Ashish K. Jha is dean of the Brown University School of Public Health.
What happens next will have large implications both for South Asia and for the world. It is time for the United States, the world’s oldest democracy, to come to the aid of this key global ally. Here are three critical things it can and must do:
First, support India’s public health response. India’s testing infrastructure is not adequate to keep up with the level of infections across the nation. The United States has done well scaling up testing capacity, and given that it now has an excess supply of testing kits, it can easily send some to India. The United States can work with India to develop a strategy for how best to deploy those tests. People infected with the virus do most of the spreading early in their disease course, and testing them during that time period, often before they have symptoms, is critical to controlling the outbreak. With limited testing capacity, India is primarily testing symptomatic people long after they’ve finished spreading it to others, which has little impact on controlling the disease.
Beyond testing, India would benefit from high-quality personal protective equipment to protect its front-line clinicians and to support high-quality mask-wearing for its general population. As the United States builds up its capacity here, it can work with U.S. manufacturers to send India its high-quality masks.
Second, bolster India’s capacity to treat covid-19 patients. India’s health system is on the verge of collapse. Many hospitals already have run out of beds, and the situation is likely to get much worse before it gets better. The United States should work closely with Indian counterparts to establish field hospitals.
Beyond beds, India desperately needs supplies, most urgently oxygen. The Modi government recently announced its intention to buy 50,000 metric tons of liquid oxygen. It might not be enough. The United States has production capacity and can help get more oxygen delivered to India.
India is also running out of key medicines for sick patients, including sedatives needed for patients on ventilators. Remdesivir, used to treat covid-19, is in short supply as well. Fortunately, the drug most helpful in severe disease, dexamethasone, is widely available in India, but given significant rates of counterfeit and substandard medicines in India, the United States may be able to help ensure adequate supplies of high-quality dexamethasone. The United States also has ample stockpiles of monoclonal antibodies, which have yet to be widely used here. These treatments are most effective early in the disease course, so the Food and Drug Administration should work with Indian drug regulators to determine whether and how they could be best used in India.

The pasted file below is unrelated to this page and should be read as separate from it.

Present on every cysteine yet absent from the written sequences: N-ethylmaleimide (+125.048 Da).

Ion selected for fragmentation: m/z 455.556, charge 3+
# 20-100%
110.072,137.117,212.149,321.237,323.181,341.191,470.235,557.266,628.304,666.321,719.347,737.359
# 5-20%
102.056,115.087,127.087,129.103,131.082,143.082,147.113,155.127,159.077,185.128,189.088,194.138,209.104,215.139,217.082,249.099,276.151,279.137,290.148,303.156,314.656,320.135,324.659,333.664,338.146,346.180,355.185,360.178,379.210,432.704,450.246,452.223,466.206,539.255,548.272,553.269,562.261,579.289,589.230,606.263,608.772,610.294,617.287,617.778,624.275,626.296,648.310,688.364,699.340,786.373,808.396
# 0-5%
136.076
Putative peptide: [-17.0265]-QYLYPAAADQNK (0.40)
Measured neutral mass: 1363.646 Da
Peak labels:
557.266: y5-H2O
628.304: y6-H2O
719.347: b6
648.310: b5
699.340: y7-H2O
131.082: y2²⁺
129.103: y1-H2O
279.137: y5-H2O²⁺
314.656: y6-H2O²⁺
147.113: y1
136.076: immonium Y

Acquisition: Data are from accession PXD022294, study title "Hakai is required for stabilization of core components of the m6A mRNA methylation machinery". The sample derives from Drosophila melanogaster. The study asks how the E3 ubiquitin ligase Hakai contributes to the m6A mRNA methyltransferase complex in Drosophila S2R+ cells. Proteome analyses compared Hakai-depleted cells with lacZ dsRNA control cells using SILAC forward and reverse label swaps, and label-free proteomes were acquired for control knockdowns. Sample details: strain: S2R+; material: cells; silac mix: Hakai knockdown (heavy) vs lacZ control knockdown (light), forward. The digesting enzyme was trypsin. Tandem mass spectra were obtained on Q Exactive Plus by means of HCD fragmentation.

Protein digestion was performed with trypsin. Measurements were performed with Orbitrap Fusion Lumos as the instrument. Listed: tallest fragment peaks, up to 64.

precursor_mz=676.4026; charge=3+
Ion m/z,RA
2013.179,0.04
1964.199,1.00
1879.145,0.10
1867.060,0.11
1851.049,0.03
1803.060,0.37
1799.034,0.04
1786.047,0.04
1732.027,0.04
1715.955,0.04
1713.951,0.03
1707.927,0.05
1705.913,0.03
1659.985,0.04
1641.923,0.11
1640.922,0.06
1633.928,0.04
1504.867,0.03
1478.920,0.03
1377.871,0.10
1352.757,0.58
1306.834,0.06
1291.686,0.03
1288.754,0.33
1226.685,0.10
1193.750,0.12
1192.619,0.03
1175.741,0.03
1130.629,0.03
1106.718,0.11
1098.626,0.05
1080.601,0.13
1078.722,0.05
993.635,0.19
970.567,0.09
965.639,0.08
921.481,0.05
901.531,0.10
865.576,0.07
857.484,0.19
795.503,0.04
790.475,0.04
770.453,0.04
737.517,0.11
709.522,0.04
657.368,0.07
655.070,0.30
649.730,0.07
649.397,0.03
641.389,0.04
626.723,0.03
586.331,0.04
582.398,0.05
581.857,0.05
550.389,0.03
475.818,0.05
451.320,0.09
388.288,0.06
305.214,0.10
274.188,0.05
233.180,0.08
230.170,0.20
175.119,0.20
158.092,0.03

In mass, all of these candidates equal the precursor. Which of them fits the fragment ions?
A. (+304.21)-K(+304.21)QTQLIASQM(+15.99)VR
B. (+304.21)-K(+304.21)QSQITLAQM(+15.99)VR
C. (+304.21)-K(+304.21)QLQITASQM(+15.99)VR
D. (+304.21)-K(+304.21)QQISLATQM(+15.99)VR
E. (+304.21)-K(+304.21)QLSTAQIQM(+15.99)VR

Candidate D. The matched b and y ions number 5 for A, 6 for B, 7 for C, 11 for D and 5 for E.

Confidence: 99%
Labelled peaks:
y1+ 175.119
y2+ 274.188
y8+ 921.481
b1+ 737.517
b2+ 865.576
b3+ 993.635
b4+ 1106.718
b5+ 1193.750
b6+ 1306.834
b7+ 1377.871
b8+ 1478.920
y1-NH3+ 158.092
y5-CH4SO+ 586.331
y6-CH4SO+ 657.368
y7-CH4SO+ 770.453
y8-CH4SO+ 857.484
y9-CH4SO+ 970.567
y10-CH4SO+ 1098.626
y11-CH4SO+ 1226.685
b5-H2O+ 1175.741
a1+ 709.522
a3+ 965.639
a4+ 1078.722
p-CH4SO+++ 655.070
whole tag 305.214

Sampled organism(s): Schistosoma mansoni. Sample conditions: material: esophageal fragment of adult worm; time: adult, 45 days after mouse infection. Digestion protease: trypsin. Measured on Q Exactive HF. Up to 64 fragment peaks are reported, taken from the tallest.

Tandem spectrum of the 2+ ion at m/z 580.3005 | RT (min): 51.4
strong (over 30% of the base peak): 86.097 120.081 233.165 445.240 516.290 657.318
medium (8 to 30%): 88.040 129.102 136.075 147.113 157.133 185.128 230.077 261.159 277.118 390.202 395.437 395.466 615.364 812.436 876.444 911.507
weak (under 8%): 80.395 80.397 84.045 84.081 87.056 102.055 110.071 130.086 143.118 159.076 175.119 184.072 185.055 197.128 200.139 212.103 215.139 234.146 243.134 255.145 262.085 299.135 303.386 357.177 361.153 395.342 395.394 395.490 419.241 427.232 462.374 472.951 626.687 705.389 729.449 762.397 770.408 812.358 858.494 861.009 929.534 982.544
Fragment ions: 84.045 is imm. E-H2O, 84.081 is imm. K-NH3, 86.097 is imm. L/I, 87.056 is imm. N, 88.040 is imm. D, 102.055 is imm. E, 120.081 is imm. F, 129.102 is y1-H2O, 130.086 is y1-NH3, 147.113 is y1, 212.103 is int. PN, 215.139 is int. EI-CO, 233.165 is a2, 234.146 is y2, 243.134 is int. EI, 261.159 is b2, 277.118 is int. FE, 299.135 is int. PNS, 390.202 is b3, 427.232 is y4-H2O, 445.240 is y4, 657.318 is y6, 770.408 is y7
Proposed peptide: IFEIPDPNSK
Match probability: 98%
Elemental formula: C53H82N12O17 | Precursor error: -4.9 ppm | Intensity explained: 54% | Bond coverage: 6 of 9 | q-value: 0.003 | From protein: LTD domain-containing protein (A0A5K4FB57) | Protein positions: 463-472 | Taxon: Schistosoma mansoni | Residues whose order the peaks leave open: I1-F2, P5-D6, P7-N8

Finally, boost India’s vaccine supplies. The Biden administration must clear the path to sending our excess supply of vaccines to India and other countries in crisis. India is currently vaccinating around 2 million to 3 million people per day, similar to daily records in the United States, but inadequate in a population four times our size. India has so far managed to vaccinate only about 10 percent of its population.
The United States has, according to some estimates, at least 30 million unused doses of the AstraZeneca vaccine that the FDA has not yet authorized. Given declining rates of vaccination among Americans, they seem unlikely to ever see domestic use. We should lend them to India now. Further, we should develop a plan to send excess supplies of Pfizer, Moderna and Johnson & Johnson vaccines abroad. The Serum Institute of India, the world’s largest manufacturer of vaccine doses, reported last week that it was unable to ramp up production due to U.S. export controls on raw materials. President Biden invoked the Defense Production Act and an associated export embargo in February to focus on domestic production. Given that we now have more vaccines than we need, it is time to lift this embargo so that India can produce the vaccines it badly needs.
India is in a crisis. The United States has strategic interests in helping India weather the pandemic; it is also the right thing to do. Only the United States has the capacity, resources and technical know-how to bend the curve of India’s catastrophic second wave of disease. The faster we assist our ally, the more lives will be saved. One democracy coming to the aid of another in this time of crisis is exactly what the world needs now. It will be good for India. It will be good for the United States. And it will make the world a safer place.